As decentralized finance, often known as DeFi, matures, the concept of total value locked (TVL) — denoting the amount of money put into a specific protocol — is receiving significant recognition. Originally, TVL concentrated on cryptocurrencies and similar digital assets, but the scope has broadened to bring in tokenized real-world assets (RWA), hence offering a deeper comprehension of on-chain assets. These tokenized assets are typically stored within smart contracts on a blockchain network.
Historically, RWAs such as private equity investments, mortgages, and illiquid funds were not recorded on-chain, causing TVL to focus primarily on the value of digital assets deposited in DeFi protocols. However, with traditional financial institutions increasingly adopting blockchain technology, incorporating RWA within the TVL framework becomes relevant and essential. This incorporation is a logical step with DeFi’s continuous evolution and its growing inclusion of tokenized RWAs as part of TVL.
The ability for DeFi platforms to trade in tokenized forms of bonds, equity, debt, and other assets like gold, real estate, and art makes it more inviting for institutions and large-scale investors, who are critical for scaling. Integrating RWAs into the TVL metric is still in infancy, with around $300 billion locked on-chain. However, some blockchains, like Provenance Blockchain, with a total TVL of $9.3 billion, are notable for their emphasis on RWAs. More than $8.1 billion of Provenance Blockchain’s TVL comes from real-world financial assets such as home equity line of credit (HELOC) loans, private equity, and alternative asset funds.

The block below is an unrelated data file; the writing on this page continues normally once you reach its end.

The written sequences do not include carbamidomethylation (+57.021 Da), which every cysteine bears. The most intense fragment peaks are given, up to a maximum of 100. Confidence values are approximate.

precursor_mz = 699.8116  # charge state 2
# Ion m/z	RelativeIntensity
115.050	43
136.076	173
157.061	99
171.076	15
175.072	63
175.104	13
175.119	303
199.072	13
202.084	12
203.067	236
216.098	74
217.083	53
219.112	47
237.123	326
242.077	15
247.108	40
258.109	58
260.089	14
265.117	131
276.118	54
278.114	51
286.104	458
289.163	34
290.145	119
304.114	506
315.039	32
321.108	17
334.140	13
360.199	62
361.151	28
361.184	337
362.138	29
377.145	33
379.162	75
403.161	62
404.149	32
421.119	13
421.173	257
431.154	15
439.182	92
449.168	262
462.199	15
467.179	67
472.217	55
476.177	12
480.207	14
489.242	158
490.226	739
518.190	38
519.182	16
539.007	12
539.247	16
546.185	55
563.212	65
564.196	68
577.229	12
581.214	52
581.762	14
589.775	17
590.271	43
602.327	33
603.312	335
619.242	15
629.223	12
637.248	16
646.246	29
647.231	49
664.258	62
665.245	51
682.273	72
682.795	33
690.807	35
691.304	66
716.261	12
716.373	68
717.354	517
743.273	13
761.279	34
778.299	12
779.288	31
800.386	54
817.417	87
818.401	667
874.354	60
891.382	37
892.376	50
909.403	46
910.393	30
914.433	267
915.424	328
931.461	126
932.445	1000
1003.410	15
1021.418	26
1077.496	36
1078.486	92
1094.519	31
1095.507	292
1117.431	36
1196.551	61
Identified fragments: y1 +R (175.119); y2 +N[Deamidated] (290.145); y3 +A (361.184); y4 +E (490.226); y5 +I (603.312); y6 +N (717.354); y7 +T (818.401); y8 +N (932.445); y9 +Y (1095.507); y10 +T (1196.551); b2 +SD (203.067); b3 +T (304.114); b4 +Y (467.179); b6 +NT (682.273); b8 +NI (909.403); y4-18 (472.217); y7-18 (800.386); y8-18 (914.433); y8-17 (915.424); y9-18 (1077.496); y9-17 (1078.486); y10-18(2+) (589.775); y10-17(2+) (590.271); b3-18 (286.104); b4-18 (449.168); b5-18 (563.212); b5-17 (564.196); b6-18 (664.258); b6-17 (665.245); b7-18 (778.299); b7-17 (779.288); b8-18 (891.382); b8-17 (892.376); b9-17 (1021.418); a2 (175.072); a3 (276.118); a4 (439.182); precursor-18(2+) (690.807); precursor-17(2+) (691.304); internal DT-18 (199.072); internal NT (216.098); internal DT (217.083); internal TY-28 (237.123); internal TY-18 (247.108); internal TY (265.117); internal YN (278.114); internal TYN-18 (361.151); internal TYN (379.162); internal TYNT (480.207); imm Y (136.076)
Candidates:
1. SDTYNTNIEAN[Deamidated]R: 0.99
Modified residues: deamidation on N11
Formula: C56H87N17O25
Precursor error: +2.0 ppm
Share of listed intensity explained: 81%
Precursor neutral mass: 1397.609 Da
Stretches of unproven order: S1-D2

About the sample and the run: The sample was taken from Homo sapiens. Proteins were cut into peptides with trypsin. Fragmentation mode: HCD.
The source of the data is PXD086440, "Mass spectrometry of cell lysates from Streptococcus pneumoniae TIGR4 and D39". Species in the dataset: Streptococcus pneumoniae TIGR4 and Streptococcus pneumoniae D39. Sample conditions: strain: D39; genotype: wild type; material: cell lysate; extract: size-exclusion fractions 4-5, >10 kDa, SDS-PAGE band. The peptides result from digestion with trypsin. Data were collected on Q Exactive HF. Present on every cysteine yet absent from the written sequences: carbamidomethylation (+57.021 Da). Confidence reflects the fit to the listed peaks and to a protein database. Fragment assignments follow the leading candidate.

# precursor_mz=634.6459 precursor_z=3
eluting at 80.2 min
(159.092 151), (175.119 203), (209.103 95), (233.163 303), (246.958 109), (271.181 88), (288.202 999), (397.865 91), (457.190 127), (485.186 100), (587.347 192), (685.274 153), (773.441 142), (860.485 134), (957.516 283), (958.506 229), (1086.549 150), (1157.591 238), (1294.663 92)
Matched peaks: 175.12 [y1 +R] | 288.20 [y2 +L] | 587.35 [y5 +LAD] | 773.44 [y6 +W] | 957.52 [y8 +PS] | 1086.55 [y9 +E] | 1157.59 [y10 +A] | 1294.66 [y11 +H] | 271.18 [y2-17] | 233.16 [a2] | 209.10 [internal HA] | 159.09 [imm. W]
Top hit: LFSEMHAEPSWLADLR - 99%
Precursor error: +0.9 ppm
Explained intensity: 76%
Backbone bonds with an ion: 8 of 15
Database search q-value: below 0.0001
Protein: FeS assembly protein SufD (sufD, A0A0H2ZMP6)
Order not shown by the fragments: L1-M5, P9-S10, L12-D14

As financial and insurance providers increasingly utilize tokenized RWA through blockchain-based solutions, the RWA TVL metric grows in value. It’s now an essential indicator for choosing the right blockchain platform for the tokenization of assets. In that process, several key factors come into play. For example, one would look for robust tooling for easy onboarding and lifecycle management of financial assets, compliance and privacy standards, and a system that meets security and scalability needs.
The most robust indicators are where the majority of tokenized financial assets currently are and where the momentum for RWA tokenization is happening. By assessing a blockchain’s current RWA TVL and its growth over time, an institution can make an informed decision about the best blockchain platform for tokenized RWA transactions.
While these changes are promising, there’s a challenge: RWA TVL data is not commonly available and rarely segmented by asset class, making it hard to determine the proportion comprising cryptocurrency assets versus real-world assets. Some blockchain platforms, like Provenance Blockchain, are taking the initiative to publish their TVL data by asset class. Moreover, some analytics firms, such as RWA.xyz, are working to make this data more transparent, especially for tokenized real-world assets.
As financial entities continue to adopt these innovations, RWA TVL is gradually becoming an essential tool for decision-making and institutional adoption. However, the lack of readily available, segmented datasets still poses a significant hurdle and can potentially slow down this promising trend.